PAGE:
The NB Sustainable Equity strategy has long focused on material ESG issues. Over the past several years, we have seen company ESG initiatives become more sophisticated with companies providing more and better data and publishing targets and commitments to improve metrics and drive accountability. More companies are disclosing in accordance with the Sustainability Accounting Standards Board (SASB) and addressing the material issues outlined for their sector. In addition, the Securities and Exchange Commission (SEC) recently announced launching an Enforcement Task Force focused on climate and ESG issues thus reinforcing the notion that ESG issues are material for companies and investors.1
In our view, there is increasing evidence in the academic literature that sustainability has a positive impact on a company’s earnings and increases shareholder value. In a well-run Sustainability focused organization financial goals and ESG goals are often in alignment. The boards of directors of High Sustainability companies are more likely to be formally responsible for sustainability and top executive compensation incentives are more likely to be a function of sustainability metrics.2
With mounting evidence pointing to the materiality of ESG issues and potential ties to financial performance, we have seen investors asking for more companies to incorporate relevant and material sustainability / ESG metrics into their executive compensation plans. A total of 89% of institutional investors in a 2019 survey agreed the inclusion of ESG and sustainability performance metrics and targets in executive long-term incentive plans is either “very important” or “somewhat important”.3 Linking an ESG metric to executive compensation in its early stages began with companies that have safety inherent in their business model, such as companies whose business requires a focus on employee safety to increase the productivity of the business, and thus these companies have a several year head start. Today, 45% of FTSE 100 companies have some form of ESG linkage in executive pay.4 The focus and momentum over the past several years has been to encourage companies to examine and implement a meaningful ESG metric linked to executive compensation.
Laying the foundation for incorporating ESG into compensation
Companies with strong sustainability programs tied to business strategy, with targets in place as well as strong governance and oversight, can begin to discuss internally how the compensation structure can be inclusive of a short term or long term ESG metric. This is a logical next step for companies that have a high degree of intentionality and have truly made sustainability a part of their DNA. For those companies that have reached this stage where they can add a meaningful ESG metric to their executive compensation plan, we encourage them to proactively incorporate meaningful and relevant ESG metric(s) into their plan.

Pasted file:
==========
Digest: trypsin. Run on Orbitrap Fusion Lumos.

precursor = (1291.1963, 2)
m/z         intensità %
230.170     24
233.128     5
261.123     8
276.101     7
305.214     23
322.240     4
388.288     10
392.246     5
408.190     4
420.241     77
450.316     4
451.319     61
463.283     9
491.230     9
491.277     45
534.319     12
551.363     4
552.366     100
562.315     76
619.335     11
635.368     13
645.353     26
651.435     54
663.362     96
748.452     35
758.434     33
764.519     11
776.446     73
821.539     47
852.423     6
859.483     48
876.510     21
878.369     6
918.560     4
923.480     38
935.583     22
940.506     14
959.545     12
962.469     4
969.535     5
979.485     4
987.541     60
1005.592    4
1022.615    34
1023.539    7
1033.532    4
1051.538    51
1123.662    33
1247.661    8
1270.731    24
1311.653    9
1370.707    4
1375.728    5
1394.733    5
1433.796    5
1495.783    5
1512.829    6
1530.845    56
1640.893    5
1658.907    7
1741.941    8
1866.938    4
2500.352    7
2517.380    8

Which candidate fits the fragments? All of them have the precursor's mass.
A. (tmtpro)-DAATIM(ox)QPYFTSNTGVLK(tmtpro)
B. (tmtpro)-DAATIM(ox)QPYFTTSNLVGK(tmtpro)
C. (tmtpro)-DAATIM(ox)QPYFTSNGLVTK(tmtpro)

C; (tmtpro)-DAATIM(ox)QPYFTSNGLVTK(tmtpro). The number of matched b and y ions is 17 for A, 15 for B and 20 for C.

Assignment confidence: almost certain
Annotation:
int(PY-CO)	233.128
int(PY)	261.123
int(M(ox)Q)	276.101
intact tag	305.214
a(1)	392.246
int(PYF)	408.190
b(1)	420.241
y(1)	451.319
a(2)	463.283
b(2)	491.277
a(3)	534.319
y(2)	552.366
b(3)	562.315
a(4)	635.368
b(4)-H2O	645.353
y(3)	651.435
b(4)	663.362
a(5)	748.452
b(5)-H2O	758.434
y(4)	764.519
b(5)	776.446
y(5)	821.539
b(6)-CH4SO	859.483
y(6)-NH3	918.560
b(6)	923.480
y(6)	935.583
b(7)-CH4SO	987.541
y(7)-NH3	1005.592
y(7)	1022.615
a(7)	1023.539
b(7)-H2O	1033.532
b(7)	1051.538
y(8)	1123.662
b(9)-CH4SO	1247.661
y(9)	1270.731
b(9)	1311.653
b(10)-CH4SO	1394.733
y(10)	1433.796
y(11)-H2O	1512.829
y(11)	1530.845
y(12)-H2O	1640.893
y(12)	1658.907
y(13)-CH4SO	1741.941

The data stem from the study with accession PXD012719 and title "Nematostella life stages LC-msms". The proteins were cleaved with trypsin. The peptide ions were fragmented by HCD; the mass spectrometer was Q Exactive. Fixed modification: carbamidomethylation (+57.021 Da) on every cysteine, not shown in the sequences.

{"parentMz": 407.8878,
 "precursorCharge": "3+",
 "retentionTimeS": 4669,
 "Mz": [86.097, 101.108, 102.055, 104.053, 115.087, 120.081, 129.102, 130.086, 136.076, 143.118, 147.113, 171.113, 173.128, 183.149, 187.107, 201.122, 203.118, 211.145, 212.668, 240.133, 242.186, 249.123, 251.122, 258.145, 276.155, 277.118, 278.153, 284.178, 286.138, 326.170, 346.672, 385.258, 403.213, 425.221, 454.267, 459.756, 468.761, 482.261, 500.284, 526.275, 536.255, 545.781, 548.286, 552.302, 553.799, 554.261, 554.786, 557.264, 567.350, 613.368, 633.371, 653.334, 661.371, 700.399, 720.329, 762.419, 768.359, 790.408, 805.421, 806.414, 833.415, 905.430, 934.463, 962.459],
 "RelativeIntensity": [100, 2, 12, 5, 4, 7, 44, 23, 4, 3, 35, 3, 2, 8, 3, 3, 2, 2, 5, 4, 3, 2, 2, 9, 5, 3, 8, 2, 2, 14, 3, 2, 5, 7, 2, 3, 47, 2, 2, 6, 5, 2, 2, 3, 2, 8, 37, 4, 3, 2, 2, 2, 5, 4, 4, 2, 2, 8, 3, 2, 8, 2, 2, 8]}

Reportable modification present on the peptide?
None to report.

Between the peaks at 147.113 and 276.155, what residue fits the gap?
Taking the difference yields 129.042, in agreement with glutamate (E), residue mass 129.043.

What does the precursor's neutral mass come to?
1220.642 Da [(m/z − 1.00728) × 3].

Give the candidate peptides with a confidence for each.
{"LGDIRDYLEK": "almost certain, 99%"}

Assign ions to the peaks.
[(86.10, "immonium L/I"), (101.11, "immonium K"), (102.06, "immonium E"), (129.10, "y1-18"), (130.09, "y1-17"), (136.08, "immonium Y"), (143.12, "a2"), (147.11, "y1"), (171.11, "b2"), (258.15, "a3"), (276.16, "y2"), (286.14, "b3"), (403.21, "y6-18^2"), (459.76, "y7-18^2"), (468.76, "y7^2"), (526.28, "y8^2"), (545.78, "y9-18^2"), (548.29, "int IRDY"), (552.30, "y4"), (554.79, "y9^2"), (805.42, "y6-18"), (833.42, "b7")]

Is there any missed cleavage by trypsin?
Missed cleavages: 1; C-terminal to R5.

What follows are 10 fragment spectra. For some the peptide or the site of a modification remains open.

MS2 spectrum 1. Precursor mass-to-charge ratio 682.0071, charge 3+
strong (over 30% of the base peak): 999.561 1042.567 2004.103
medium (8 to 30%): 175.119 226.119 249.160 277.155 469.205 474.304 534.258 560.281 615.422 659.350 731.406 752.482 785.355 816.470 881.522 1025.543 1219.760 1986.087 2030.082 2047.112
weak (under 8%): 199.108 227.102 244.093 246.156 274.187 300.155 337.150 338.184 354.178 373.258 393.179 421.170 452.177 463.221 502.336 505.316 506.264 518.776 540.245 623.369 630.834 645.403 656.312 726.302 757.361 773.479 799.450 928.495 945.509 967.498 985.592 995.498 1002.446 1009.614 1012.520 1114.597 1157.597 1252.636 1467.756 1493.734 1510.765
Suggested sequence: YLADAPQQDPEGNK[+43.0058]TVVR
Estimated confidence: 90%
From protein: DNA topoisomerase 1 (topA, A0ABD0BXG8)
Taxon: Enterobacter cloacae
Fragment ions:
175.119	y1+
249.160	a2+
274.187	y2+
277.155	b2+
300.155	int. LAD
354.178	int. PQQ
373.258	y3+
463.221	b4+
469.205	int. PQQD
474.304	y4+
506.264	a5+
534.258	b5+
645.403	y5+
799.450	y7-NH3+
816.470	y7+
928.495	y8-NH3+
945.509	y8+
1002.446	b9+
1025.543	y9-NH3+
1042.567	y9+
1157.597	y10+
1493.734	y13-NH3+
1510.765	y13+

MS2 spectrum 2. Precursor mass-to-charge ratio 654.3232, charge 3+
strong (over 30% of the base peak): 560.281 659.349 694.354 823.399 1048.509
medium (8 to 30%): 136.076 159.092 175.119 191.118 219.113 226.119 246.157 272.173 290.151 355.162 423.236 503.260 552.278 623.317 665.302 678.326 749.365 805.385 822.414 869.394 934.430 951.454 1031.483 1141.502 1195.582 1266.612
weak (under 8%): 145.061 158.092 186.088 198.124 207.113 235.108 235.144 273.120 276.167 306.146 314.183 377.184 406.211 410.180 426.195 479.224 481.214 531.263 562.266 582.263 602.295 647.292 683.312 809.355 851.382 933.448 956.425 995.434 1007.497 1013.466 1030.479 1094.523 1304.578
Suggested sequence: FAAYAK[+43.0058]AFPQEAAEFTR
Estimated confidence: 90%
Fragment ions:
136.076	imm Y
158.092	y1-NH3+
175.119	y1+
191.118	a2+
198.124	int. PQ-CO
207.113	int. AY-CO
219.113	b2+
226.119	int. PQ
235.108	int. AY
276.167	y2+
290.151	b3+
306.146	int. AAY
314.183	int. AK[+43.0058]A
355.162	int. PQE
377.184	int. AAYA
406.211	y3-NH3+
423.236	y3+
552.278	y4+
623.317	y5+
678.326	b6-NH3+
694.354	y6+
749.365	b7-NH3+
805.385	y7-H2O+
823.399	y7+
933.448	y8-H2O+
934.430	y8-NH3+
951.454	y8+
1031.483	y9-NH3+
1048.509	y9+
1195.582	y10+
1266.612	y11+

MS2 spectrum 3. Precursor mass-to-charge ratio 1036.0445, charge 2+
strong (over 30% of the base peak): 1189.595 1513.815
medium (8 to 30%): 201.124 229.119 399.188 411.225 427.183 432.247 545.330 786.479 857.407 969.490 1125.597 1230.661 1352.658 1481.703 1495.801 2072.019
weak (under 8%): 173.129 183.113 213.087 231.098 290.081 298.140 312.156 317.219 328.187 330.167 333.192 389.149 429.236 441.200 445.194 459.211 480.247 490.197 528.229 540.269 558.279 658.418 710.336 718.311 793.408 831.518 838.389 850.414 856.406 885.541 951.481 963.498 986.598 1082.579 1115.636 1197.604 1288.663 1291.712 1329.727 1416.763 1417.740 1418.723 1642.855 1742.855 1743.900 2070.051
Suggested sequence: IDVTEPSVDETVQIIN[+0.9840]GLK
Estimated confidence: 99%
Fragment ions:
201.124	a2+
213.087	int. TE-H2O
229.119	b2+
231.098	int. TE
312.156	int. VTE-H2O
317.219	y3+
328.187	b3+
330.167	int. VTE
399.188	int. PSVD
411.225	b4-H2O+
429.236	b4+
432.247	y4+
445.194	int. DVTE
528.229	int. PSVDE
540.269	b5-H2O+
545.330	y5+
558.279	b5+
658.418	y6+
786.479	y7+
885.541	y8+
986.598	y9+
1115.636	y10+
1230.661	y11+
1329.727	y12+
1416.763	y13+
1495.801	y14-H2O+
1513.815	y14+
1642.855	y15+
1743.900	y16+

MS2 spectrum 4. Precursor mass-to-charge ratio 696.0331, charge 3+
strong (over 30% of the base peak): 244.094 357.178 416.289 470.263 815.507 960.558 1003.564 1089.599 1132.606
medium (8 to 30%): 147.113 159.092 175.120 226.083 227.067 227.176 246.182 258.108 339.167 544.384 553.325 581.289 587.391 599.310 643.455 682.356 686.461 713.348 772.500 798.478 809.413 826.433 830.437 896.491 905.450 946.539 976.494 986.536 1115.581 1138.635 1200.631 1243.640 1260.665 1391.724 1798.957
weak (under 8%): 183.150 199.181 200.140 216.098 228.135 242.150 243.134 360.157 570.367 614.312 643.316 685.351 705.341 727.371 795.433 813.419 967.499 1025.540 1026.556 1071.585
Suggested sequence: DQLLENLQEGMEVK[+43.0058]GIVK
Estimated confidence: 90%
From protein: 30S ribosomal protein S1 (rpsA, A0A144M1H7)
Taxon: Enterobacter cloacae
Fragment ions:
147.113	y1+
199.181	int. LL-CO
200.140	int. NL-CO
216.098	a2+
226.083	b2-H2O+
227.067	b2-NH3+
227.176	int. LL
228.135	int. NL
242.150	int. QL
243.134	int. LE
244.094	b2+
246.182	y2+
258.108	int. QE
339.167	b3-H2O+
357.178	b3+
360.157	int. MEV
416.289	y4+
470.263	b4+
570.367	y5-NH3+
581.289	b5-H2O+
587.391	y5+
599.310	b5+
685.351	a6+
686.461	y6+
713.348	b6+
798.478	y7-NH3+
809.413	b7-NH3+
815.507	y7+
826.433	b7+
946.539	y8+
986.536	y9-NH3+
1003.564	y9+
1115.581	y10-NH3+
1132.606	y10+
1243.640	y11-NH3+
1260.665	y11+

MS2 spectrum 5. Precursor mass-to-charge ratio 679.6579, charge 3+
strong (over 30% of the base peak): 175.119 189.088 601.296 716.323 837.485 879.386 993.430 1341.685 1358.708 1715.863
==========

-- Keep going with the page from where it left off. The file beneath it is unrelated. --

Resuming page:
Below are some indications that suggest to us a company is well positioned to incorporate ESG into its executive compensation plan.
- Board level oversight
- Internal/External KPIs
- Programs and initiatives to address ESG challenges
- Targets in place to address the targeted issues
- Achieve third party verification and/or multi-stakeholder involvement
- Monitor and track progress
- Communicate to stakeholders
Linking ESG to executive compensation: recommendations for best practice
Once companies have laid the foundation for incorporating ESG into compensation, they can begin internal discussions with their board and compensation committee about how best to incorporate ESG metrics effectively into the incentive compensation plan. With that said, we believe the following considerations are important to the design of the plan.
- Companies should consider one or two metrics that are material and relevant to their business and attempt to identify quantitative metrics that are verifiable.
- In some cases, companies who would like to include more than one metric could implement a scorecard that captures a more comprehensive set of quantifiable metrics across topics.
- Just like any other compensation metric, the metrics should be created with realistic expectations and not be too aggressive or too easily achievable
- Ideally ESG targets:
- Should be a meaningful portion of executive compensation and reflected in the long-term compensation given the multi-period nature of most sustainability and ESG goals
- Align with the business/financial goals of the organization such as safety for a railroad or the use of a certain percent of recycled material in packaging for a consumer products company.
- ESG is an important aspect of a company’s strategy and ESG metrics should evolve over time as the priorities of the organization evolve.
As ESG issues become an increasingly important component of a company’s business strategy, we believe linking ESG metrics to executive compensation helps focus management’s attention and incentivizes a more sustainable company that helps to drive additional shareholder value creation.